But here’s what I find most troubling:
Senate intelligence committee member Mike DeWine (R-Ohio) said in an interview that he supports the NSA program and would oppose a congressional investigation. He said he is drafting legislation that would “specifically authorize this program” by excluding it from the 1978 Foreign Intelligence Surveillance Act, which established a secret court to consider government requests for wiretap warrants in anti-terrorist investigations.
Let me spell it out for all you kids out there:
- If what the President is doing is legal, then the law doesn’t need to be changed.
- If you need to change the law to authorize what the President is doing, that means the President is breaking the law right now.
- …So if you’re going around explaining that the way to “resolve” this “situation” is to pass legislation to authorize the President’s conduct, then I for one would like you to explain why we shouldn’t hold the President to account for breaking the freaking law, dammit!
So, why not hold the President to account? Sen. Chuck Hagel (R-Neb.), who had previously signed a letter calling for an inquiry, explains it thusly:
“If some kind of inquiry would be beneficial to getting a resolution to this issue, then sure, we should look at it. But if the inquiry is just some kind of a punitive inquiry that really is not focused on finding a way out of this, then I’m not so sure that I would support that.”
Come to think of it, he has a point. Why on earth would we want to pursue a “punitive inquiry” in the face of strong evidence that the Executive is breaking the law?
Tuesday, February 14, 2006
The Daily Show went totally nuts with the whole Dick-Cheney-shooting-people-in-the-face story; the video is hilarious, and you can see it online here. Check it out!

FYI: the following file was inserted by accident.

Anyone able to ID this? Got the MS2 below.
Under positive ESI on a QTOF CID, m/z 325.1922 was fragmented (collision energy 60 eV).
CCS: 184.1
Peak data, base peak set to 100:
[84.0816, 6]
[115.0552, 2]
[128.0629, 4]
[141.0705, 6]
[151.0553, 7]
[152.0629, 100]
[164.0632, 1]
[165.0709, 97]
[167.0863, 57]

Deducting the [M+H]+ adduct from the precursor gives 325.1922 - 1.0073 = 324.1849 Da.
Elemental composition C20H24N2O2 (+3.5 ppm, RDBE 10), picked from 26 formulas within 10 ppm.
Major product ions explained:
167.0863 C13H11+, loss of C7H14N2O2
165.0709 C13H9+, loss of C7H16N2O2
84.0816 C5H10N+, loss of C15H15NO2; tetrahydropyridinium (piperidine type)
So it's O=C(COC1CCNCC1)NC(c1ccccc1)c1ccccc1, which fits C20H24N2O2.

Friday, February 10, 2006
The Globe and Mail reports that:
The warmth in which the Northern Hemisphere has basked since the middle of the 20th century has been the most widespread and longest period of unusual climate experienced at any time during at least the past 1,200 years, according to a research paper in the journal Science.
Although the new paper looked at data up to only 1995, recent years have continued with even more pronounced warmth.
The World Meteorological Organization said late last year that the decade from 1996-2005 contained nine of the 10 warmest years on record.
I would say this bodes poorly for snowboarding conditions in the Pacific Northwest.
Friday, February 10, 2006
Thursday, February 9, 2006
Lots of stuff going on with the NSA spying scandal:
- It turns out that two presiding FISA judges (Colleen Kollar-Kotelly and her predecessor, Royce C. Lamberth), were briefed by the Administration on the NSA spying program. Both insisted that NSA-acquired material not be used to back up requests for FISA warrants, presumably because they feared the material would later be found to have been illegally obtained. On at least two occasions, the Justice Department had to warn the court that they may have used NSA material in warrant applications without letting the FISA court know, as they had promised to do. The Washington Post has more.